Beginning In Aikido


How do I get started?
Typically, one would observe a class or two to get a clearer idea of what Aikido practice is like, and to decide whether to begin Aikido training. If you feel Aikido is right for you, then you can sign up at any time and begin practice immediately.

Should I take a trial class?
We don’t think that a trial class is particularly useful in making your decision about whether to begin Aikido training.  It's usually better to observe a class.  Aikido is challenging, especially during the first two to three months when you are learning the basics.  Because it usually takes this long to complete the initial phase of training, it can be hard to appreciate Aikido in one class.  However, if you feel you can't make a decision otherwise, you can take a trial class at no charge.

Are there separate beginners classes?
There are two "Beginners/Basics" classes each week.  These classes focus on basic movements and techniques, but are open to students of all levels.  Beginners may also start in the mixed level classes. In either case, we will work with you individually while you learn the most basic movements and techniques. After the first few classes, you will be able to follow most movements, but at a slow pace. This is the traditional way of teaching beginners in Aikido, and although it might seem intimidating at first, it does work and provides and smooth path for progress.

What fees are involved?
Membership fees are paid monthly and entitle the student to take all classes (except Iaido). There also is a one-time registration fee. Please call or come visit the dojo for more information about fees.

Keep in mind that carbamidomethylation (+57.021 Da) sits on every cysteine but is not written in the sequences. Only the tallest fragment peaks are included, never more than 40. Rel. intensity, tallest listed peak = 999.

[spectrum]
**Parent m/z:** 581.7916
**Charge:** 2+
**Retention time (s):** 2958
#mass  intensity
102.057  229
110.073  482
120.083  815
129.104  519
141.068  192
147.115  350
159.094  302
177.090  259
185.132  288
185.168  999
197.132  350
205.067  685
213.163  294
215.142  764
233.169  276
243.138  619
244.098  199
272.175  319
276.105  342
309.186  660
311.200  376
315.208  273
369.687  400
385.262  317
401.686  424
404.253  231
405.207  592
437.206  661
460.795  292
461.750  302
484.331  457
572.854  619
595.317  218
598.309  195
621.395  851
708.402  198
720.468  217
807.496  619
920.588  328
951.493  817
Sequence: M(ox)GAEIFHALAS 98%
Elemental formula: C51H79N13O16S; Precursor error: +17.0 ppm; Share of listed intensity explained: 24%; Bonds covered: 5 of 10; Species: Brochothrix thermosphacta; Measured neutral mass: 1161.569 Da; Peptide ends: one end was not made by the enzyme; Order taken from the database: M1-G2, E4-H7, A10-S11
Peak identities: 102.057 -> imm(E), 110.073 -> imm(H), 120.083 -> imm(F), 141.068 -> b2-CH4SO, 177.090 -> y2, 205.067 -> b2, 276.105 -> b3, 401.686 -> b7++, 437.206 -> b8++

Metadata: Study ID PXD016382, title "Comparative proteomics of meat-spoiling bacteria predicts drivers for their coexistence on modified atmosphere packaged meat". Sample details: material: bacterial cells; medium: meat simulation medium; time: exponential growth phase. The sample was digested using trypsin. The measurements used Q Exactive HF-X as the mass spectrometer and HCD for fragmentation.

What equipment do I need?
You will need a standard medium weight white Judo style practice uniform, or “gi”. That is the only required equipment. (You can purchase a gi at Framingham Aikikai.) Women usually wear a white t-shirt or tank top under their gi.

How often should I practice?
You should come as often as you can. If you need a benchmark, think of practicing two to three times per week. Maintaining a certain frequency of practice allows faster learning.  Other than that, you make your own schedule.

Are there ranks?
There are ranks, six ranks of white belt and ten ranks of black belt. However we do not use the colored belt system that is prevalent in other martial arts. Students start unranked. White belt ranks go from 5th kyu to 1st kyu. The next rank, shodan (1st dan), means first degree black belt, and then progresses to, second degree, third degree, etc. What do the ranks mean?A person’s rank, in a general sense, indicates how much one has trained and how well one knows the basic techniques of Aikido, both in the role of the attacker (uke) or the defender (nage). How does one advance in rank?One advances in rank by periodically taking tests. Testing follows the guidelines of the United States Aikido Federation. The test consists of demonstrating a set of techniques and also, frequently, taking ukemi (being the attacker) for other student's tests. Each test also requires that the student must have practiced for a proscribed number of days since beginning, or one's last test. Once you have practiced the required number of days, you are eligible to test. One must then obtain the permission of one's instructor. The tests get increasingly complex at higher ranks. To achieve the rank of Shodan (first degree black belt) one must practice steadily and seriously for approximately five to six years.

Are there competitions?
There are no competitions in Aikido. Aikido's techniques are such that competition gets in the way. Students help each other better themselves instead of competing.

Are there classes for children?
Framingham Aikikai has a children’s class that meets four times per week. It is aimed at ages seven through twelve, but children outside those ages can be admitted with the approval of the Chief Instructor. By the age of thirteen or so, most teenagers can successfully practice in the adult classes, and the adults program at Framingham Aikikai usually includes a good number of such students.